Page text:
Chief humble-man. [In an attitude of expectation.] This is the larst of it, sir.
Wellwyn. Oh! Ah! yes!
[He gives them money; then something seems to strike him, and he exhibits certain signs of vexation. Suddenly he recovers, looks from one to the other, and then at the tea things. A faint smile comes on his face.]
Wellwyn. You can finish the decanter.
[He goes out in haste.]
Chief humble-man. [Clinking the coins.] Third time of arskin’! April fool! Not ’arf! Good old pigeon!
Second humble-man. ’Uman being, I call ’im.
Chief humble-man. [Taking the three glasses from the last packing-case, and pouring very equally into them.] That’s right. Tell you wot, I’d never ’a touched this unless ’e’d told me to, I wouldn’t—not with ’im.
Second humble-man. Ditto to that! This is a bit of orl right! [Raising his glass.] Good luck!
Third humble-man. Same ’ere!
[Simultaneously they place their lips smartly against the liquor, and at once let fall their faces and their glasses.]
Chief humble-man. [With great solemnity.] Crikey! Bill! Tea! .....’E’s got us!
[The stage is blotted dark.]
A Play in Four Acts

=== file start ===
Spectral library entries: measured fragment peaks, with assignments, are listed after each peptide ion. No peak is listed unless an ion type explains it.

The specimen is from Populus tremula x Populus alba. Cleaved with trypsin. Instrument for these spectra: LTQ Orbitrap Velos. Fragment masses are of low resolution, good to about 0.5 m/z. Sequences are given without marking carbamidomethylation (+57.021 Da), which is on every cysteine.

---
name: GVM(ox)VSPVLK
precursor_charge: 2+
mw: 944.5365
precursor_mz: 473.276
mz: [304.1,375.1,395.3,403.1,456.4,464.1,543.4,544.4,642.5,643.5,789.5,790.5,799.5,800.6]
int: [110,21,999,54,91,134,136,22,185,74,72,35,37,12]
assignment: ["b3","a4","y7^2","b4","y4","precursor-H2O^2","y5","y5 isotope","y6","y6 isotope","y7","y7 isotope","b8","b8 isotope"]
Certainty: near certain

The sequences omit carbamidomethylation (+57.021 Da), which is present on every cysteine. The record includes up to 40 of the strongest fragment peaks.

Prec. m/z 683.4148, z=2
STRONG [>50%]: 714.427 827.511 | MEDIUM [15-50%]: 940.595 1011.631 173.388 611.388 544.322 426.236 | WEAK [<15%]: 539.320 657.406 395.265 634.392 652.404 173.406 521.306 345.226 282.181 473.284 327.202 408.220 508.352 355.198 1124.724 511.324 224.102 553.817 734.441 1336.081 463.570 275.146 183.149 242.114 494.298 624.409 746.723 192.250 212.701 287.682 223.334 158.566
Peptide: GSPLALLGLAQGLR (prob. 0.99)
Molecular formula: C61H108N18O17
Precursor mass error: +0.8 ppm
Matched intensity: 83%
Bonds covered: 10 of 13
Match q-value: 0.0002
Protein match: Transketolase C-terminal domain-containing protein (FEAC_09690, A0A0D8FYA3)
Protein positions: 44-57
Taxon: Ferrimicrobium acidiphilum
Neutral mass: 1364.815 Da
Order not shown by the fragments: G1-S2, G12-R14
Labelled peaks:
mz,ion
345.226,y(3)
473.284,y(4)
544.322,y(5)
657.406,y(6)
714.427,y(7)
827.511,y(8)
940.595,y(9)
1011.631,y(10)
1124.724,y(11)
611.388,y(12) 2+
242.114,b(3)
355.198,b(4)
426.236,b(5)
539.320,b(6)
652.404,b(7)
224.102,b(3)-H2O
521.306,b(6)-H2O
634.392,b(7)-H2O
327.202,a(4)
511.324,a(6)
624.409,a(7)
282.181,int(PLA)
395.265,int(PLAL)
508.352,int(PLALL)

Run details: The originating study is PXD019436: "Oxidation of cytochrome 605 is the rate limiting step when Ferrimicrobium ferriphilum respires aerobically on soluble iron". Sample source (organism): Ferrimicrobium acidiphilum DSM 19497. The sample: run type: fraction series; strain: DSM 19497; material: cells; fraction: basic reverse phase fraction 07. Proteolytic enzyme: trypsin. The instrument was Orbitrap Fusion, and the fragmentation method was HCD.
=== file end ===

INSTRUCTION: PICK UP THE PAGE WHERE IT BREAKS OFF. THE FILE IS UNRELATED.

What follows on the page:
PERSONS OF THE PLAY
Stephen more, Member of Parliament
Katherine, his wife
Olive, their little daughter
the Dean of stour, Katherine’s uncle
general sir John Julian, her father
captain Hubert Julian, her brother
Helen, his wife
Edward Mendip, editor of “The Parthenon”
Alan steel, More’s secretary
James home, architect |
Charles Shelder, Solicitor |A deputation of More’s
mark wace, bookseller |constituents
William Banning, manufacturer |
Wreford (her son), Hubert’s orderly
the footman Henry
some black-coated gentlemen
Act I. The dining-room of More’s town house, evening.
Act II. The same, morning.
Act III. Scene I. An alley at the
back of a suburban theatre.
Scene II. Katherine’s bedroom.
Act IV. The dining-room of More’s house, late afternoon.